With the vaccine roll out gathering pace and infections falling in response to the latest lockdown measures, many of us are feeling optimistic enough to start tentatively considering travel plans for later in the year.
But, despite the progress being made to distribute vaccines across the population, chief medical officers are still urging caution, warning that it’s likely that restrictions will remain for some time.
As guidance around quarantine for returning travellers continues to evolve, it’s likely that Covid-19 travel testing will remain an important tool to help manage infections as borders begin to open up, as well as helping reduce self-isolation times under the government Test to Release scheme.
While a lot is still uncertain about what travel will look like in the coming year, it’s worth baring a few things in mind to help manage expectations and plan for how changes to travel might impact you.
it’s likely that private testing will continue to play a big part in identifying new cases and helping returning travellers, who test negative, get back to work faster.
A false sense of security?
The UK vaccination programme accelerated rapidly at the beginning of 2021, with a high percentage of over-70’s appointments already completed. As the programme moves into its next phases in the coming months, covering the over 50s, we may start to see travel demand increase as retired people look forward to a more normal way of life.
The vaccine may serve to provide a feeling of protection and security, but it’s important not to let that confidence lead to increased risk-taking. While the vaccine helps reduce the severity of Covid-19 symptoms, it doesn’t wholly protect against catching the virus. Additionally, while those who have had the vaccine may have a greater level of protection against coronavirus symptoms if they do catch it, it doesn’t prevent the ability to spread the virus to others.
A different country, a different Covid-19 response
It’s important to remember that every country is handling their response to the Covid-19 pandemic differently. Some countries are making swift progress with their vaccine roll-out while others are struggling to contain the spread of mutant strains of the virus or are battling with medical shortages.
Even when a substantial percentage of the UK has received the vaccine, travellers will still need to exercise caution. With huge global disparity in healthcare resources, some countries are less equipped to handle the ongoing challenges of Covid-19, presenting greater risk to travellers.
Mutations are moving the quarantine goalposts
New strains of the virus?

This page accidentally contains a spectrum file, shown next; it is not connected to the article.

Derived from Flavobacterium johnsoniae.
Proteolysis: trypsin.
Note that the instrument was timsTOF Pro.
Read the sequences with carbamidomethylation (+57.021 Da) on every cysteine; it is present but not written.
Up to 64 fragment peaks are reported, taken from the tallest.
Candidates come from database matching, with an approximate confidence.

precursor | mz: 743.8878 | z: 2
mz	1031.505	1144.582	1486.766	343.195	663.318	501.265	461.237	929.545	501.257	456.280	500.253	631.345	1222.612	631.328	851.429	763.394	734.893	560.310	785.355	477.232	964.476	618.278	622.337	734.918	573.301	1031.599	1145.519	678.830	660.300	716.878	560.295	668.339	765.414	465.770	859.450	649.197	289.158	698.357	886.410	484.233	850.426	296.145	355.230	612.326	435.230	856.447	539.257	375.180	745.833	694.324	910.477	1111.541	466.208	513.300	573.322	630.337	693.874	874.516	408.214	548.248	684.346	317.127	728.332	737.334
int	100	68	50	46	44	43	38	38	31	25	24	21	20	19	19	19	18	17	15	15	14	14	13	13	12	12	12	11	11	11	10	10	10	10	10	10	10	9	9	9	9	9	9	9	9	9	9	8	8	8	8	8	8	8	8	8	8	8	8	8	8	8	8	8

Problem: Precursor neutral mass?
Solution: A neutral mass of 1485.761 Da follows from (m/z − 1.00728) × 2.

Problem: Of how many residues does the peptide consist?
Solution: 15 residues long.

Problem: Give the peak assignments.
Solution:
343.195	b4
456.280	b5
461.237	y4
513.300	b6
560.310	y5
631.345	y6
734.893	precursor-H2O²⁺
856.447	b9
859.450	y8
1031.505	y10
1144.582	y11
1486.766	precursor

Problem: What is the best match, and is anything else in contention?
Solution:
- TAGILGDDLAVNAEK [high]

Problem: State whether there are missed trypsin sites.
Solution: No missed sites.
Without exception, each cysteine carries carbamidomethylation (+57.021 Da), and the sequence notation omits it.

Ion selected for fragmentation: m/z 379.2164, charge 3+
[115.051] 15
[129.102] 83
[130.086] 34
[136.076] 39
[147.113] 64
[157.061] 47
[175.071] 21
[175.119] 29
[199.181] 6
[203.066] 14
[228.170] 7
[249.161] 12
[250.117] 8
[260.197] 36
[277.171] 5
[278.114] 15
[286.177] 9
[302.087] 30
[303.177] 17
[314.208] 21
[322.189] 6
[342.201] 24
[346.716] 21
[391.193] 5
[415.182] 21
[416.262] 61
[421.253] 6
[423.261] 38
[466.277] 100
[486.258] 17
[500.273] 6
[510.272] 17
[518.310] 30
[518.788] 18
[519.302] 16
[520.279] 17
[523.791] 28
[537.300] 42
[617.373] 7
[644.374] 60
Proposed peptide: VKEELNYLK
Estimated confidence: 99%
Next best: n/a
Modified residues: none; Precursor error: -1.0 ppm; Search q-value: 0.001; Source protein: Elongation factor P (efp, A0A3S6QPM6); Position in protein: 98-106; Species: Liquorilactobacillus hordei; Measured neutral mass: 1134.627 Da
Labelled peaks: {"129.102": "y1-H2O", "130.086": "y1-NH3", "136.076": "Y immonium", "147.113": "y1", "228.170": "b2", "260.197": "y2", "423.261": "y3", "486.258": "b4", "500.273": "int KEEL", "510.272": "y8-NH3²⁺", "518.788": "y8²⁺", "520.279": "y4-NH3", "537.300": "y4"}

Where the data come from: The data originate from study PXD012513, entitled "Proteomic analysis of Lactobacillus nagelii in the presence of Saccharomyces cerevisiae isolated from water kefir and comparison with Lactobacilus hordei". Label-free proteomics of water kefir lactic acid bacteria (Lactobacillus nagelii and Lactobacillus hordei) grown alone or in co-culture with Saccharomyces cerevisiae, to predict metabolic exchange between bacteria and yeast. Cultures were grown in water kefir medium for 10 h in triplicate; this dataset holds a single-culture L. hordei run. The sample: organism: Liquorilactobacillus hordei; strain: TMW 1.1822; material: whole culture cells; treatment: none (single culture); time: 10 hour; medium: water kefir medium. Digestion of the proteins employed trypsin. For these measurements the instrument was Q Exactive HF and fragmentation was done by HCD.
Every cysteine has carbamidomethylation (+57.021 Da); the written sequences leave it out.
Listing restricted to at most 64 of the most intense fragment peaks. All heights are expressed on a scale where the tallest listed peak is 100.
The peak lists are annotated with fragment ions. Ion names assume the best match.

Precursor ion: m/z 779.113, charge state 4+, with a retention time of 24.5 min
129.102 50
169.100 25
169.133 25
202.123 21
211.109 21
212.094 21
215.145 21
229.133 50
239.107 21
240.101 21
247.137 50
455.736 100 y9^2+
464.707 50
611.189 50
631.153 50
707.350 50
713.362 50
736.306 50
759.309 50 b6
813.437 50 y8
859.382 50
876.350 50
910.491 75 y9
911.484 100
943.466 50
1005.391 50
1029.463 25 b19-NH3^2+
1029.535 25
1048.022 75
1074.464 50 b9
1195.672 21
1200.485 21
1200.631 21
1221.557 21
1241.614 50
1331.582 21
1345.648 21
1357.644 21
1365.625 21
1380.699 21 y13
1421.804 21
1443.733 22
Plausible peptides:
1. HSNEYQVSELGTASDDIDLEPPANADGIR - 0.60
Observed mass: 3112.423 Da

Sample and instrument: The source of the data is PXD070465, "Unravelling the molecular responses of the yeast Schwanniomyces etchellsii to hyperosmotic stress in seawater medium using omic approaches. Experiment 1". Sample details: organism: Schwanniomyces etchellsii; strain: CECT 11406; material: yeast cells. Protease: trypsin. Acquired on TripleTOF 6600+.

Despite lockdowns and curfews across the globe, scientists have noted the emergence of new strains of the virus. While mutations are a normal part of a virus’ lifecycle, new and more infectious strains present challenges that continue to move the goalposts when it comes to restrictions and quarantines.
To help mitigate this, it’s likely that private testing will continue to play a big part in identifying new cases and helping returning travellers, who test negative, get back to work faster.
The countries that are on quarantine lists will continue to alter in response to how their case numbers are changing and whether new strains have been identified, but we can’t know now how this will look in 6 months’ time. Travellers looking to book now for holidays later this year will need to keep a close eye on the changing situation.
Restrictions will change the vacation experience
We’ve all become used to the changes in our day-to-day lives over the past 12 months. Queuing, masks and sanitiser are no longer the novelties they were this time last year and will no doubt continue to be part of our lives for a long time to come.
As travel begins to open up, we will likely experience a lot of changes, from frequent temperature screening to reduced services on flights and in hotels.
To help keep travel operations moving, we may see the introduction of some form of official proof of vaccination or negative covid-19 status, in the form of a digital health passport.
The role of private testing
To help identify cases and reduce the time spent in quarantine, post-travel, a form of the government Test to Release scheme may stay in place for some time.
While it’s currently more familiar for those who travel internationally for work, it’s likely that the practice of testing on return to the UK from abroad will become a normal part of the process for those travelling for pleasure too.
Covid Travel Test will continue to be an important part of how we work to reduce the spread of Covid-19 and it’s important that the testing options travellers choose are reliable, accurate and trustworthy.
While free testing for asymptomatic returning travellers isn’t currently offered by the NHS, a government list of approved providers who offer this service privately is recommended by the NHS as part of the Test to Release scheme.